Judge Nix and the SpokesnFolks Parade

We got word today that we lost an old friend.

Judge Nix addresses the crowd at the 1998 SpokesnFolks Parade and Festival.

We knew Edmund Nix as a municipal judge, a lawyer, and the father of one of our good friends. Before we knew him, he was a federal prosecutor and a Democratic congressional candidate, among other things.

RoZ and I first met Judge Nix in the courtroom, on separate occasions shortly after we moved into the area. Even though he found both of us guilty, that didn’t stop us from becoming friends.

We won’t talk about my case, but RoZ’s has a fun backstory.

Once upon a time, RoZ was part of a motley band of local activists that took a “Critical Mass” bike ride during rush hour on a Friday afternoon. The constabulary followed in their cars for most of the ride – some could say the riders were “escorted” – and at the end of the ride ten riders were detained and issued tickets for “obstructing traffic.”

The “La Crosse Ten” contested their citations in Judge Nix’s courtroom. After all the evidence and arguments were presented, he handed down his verdict. “You did obstruct traffic, so I have to find you guilty.” Then it got interesting. “Sometimes, I have to be innovative in sentencing, so what I want you to do… I want you all to do something legal and creative to promote your cause. Write letters to the editor, call in to radio talk shows, have parades and demonstrations – LEGAL demonstrations – and report back to me in 60 days on what you did, and I will likely waive any fine.”

As the accused and their comrades in the gallery approached to greet each other, one activist exclaimed in his flamboyant voice, “I don’t believe it! He sentenced you to be ACTIVISTS!” We heard the word “parade” in the judge’s list of suggestions and latched onto it. So on a rainy Saturday in September, 150 people marched in the first SpokesnFolks Parade (which always included a festival in the park afterwards), and Judge Nix declared satisfaction that the sentence he’d handed down was served.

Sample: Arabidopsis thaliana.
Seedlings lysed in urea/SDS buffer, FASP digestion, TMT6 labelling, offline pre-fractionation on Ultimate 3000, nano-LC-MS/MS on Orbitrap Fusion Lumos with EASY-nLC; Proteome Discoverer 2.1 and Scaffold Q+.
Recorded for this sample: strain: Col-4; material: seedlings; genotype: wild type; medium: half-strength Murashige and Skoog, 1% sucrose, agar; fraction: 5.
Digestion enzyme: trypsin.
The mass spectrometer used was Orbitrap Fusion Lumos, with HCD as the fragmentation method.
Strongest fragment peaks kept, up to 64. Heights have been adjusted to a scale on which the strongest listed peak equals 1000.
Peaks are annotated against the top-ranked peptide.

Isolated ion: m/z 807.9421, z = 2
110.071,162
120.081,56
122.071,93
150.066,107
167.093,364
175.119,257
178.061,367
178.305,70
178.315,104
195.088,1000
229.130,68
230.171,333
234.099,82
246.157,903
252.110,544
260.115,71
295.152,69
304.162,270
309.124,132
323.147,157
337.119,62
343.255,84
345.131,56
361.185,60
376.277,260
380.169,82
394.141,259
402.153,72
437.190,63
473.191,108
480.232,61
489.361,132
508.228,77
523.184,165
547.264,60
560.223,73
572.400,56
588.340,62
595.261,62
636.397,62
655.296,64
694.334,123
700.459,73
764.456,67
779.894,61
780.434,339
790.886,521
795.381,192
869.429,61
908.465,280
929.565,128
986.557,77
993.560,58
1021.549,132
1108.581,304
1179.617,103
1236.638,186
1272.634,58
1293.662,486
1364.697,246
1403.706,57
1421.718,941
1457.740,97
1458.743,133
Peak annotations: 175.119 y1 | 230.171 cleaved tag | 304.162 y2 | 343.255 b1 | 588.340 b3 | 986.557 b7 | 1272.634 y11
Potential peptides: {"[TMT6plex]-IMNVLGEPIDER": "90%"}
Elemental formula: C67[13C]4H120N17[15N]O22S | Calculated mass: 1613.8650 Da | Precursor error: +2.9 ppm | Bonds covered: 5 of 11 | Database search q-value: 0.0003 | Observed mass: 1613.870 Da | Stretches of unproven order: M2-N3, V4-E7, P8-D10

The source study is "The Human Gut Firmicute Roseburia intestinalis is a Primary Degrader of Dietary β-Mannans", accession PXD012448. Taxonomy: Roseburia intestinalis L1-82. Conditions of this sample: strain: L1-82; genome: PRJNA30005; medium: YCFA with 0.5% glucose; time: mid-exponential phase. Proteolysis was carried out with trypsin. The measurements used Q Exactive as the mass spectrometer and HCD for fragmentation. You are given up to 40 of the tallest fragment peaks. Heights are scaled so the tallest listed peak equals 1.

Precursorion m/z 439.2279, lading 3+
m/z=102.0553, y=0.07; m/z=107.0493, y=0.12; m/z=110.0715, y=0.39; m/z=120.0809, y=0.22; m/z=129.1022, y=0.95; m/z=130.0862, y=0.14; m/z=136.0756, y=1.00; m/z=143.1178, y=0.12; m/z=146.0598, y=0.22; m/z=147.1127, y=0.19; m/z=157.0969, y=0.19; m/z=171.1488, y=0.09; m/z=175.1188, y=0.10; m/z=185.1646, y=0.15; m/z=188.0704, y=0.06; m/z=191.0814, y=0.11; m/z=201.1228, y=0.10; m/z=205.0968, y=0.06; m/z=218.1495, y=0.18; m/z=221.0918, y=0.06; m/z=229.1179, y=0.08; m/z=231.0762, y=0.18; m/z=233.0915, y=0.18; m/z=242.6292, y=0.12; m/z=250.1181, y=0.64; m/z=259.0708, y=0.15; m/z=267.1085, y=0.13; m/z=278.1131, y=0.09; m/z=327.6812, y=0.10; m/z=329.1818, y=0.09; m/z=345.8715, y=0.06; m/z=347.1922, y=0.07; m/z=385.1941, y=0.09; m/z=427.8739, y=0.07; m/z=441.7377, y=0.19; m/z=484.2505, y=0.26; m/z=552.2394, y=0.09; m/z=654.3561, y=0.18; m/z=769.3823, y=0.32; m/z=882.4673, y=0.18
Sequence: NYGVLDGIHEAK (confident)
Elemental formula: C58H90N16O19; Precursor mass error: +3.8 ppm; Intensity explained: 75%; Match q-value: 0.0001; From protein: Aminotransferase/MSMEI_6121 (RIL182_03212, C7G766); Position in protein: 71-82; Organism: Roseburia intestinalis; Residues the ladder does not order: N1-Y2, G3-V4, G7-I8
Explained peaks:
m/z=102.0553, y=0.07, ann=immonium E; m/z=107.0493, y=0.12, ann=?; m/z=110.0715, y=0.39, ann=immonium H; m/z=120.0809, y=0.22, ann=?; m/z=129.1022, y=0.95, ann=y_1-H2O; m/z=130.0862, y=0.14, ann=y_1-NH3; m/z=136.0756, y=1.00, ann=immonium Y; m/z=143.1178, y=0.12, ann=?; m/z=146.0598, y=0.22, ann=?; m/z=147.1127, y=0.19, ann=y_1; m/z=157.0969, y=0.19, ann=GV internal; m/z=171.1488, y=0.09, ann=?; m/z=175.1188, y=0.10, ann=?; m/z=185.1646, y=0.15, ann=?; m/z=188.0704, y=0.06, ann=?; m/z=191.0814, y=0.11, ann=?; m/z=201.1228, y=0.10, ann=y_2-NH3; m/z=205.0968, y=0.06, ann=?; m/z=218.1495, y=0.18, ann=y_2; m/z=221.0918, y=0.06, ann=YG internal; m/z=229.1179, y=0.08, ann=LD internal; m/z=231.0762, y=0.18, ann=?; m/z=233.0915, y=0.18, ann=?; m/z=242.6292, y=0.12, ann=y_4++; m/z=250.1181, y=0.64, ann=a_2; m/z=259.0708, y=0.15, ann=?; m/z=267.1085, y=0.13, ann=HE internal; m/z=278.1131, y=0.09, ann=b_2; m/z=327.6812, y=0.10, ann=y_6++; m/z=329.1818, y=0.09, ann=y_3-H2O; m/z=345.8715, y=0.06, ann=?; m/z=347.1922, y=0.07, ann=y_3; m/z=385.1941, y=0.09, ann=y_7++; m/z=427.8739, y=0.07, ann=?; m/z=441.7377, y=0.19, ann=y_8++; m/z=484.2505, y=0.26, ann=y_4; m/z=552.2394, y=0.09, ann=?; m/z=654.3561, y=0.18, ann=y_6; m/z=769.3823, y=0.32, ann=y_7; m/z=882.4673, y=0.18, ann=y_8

It wasn’t long after that that Ed Nix retired as a judge, which made him available to join in on the fun.┬áThe SpokesnFolks Parade used prizes to motivate floats and colorful costumes, and we needed a judge to fairly determine whose efforts deserved those prizes. Judge Nix was more than happy to put his black robe back on and be a part of our parade/festival. One year, when it came time to hand out awards, he opened his remarks with, “Never have I been treated so well by people I found guilty.”

Obbie and Judge Nix confer on rewarding prizes at the 1998 SpokesnFolks Parade and Festival.

He totally enjoyed standing on the curb in his black robe, watching the parade pass before him. I’d stand by with a clipboard while he’d point people out. “I want to give that person a prize… and that one over there…”

Over the years we got to visit with the judge quite a few times. He knew that he could call me if he ever needed to talk to a computer guy, and we knew that we could call him if one of us ever needed to talk to a lawyer. Fortunately, we stayed out of trouble so he probably got the better deal out of that arrangement, though he did help us with some routine personal legal paperwork.

As a person and as a judge, Ed Nix was everything you could ask for. He was fair, reasonable, thoughtful, rational, and (most importantly) innovative. The SpokesnFolks Parade and Festival was an annual event for about five years, but it might have never happened at all without Judge Nix’s “innovative sentencing.”

We miss him.

Mayor Medinger, Santa Clause (Earl Grunke), Judge Nix, and Obbie Z at the press conference announcing plans for the 1999 SpokesnFolks Parade and Festival.

Update 12/2 5:30pm: Just found this interesting little tidbit here:

In 1961 [mobster Carl] Caputo was indicted for income tax evasion. He had reported income totaling $721.56 and had actually earned $31,000. This garnered him a 30-day jail sentence and two years of probation. U.S. attorney Edmund Nix had prosecuted Caputo. Ironically, Nix had once worked in a tavern owned by Caputo and was paying his way through Wisconsin-Madison Law School as a bartender.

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